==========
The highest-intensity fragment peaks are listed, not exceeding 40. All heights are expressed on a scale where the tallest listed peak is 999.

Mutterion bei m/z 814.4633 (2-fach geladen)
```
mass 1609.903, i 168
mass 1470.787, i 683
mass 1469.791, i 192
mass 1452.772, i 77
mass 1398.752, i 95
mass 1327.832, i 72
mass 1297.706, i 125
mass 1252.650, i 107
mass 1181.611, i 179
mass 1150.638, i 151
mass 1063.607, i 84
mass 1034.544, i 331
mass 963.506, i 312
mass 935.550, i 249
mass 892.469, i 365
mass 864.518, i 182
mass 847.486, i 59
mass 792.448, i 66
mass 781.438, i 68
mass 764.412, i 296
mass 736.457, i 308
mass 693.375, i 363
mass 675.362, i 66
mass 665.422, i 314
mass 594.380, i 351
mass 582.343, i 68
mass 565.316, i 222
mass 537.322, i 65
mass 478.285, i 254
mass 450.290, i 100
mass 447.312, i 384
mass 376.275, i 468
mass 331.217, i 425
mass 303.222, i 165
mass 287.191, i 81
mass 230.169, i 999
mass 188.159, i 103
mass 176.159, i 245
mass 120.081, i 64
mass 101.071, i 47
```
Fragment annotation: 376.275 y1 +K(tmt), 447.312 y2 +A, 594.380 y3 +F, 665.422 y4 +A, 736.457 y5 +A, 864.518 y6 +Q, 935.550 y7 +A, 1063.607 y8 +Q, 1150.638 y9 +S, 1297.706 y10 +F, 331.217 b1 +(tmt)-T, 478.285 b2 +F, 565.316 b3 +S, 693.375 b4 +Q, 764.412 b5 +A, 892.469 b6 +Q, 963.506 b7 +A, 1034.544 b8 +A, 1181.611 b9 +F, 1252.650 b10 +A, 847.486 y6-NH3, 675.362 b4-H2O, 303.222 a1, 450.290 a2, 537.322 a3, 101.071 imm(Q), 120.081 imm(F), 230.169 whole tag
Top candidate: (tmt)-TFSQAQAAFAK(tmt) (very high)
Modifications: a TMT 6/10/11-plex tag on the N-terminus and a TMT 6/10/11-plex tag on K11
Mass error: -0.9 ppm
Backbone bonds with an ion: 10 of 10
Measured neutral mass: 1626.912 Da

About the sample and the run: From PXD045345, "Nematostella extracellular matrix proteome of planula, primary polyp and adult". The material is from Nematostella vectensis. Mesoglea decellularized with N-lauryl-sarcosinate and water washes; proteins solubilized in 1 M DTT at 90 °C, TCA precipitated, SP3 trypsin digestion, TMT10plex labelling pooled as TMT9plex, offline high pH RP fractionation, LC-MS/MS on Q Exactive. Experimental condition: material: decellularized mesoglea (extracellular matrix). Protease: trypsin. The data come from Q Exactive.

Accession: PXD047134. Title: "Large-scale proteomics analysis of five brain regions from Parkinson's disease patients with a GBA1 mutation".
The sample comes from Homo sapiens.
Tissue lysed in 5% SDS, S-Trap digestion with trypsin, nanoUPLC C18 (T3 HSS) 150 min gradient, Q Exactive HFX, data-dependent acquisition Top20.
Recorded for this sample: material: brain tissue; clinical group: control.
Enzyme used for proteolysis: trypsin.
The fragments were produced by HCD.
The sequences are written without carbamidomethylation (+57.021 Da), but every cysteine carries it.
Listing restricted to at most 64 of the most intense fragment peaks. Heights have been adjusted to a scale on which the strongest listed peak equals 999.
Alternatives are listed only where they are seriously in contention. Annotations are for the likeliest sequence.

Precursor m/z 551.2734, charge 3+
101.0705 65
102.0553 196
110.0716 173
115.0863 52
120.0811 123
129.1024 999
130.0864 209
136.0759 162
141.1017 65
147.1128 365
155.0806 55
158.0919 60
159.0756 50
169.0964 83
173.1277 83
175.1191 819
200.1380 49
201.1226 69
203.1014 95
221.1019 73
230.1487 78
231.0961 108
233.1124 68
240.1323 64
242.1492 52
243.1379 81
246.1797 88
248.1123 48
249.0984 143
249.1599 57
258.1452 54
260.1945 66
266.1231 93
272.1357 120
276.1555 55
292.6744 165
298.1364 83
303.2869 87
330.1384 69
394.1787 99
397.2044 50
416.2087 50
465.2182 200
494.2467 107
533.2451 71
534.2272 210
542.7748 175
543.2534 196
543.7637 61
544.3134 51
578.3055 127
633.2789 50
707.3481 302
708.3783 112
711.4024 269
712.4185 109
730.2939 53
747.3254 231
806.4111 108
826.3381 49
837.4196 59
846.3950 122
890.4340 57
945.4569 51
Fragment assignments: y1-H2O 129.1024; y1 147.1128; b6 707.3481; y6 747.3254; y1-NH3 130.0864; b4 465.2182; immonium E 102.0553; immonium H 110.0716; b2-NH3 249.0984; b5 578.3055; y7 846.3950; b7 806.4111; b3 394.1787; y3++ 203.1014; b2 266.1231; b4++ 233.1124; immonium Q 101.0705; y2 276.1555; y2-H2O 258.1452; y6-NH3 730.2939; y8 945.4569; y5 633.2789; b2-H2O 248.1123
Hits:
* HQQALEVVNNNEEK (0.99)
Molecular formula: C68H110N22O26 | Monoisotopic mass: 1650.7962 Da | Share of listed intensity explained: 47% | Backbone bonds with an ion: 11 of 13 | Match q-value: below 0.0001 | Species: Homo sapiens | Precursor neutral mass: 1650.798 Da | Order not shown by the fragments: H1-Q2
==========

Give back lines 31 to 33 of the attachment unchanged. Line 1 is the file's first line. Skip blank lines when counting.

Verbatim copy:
mass 537.322, i 65
mass 478.285, i 254
mass 450.290, i 100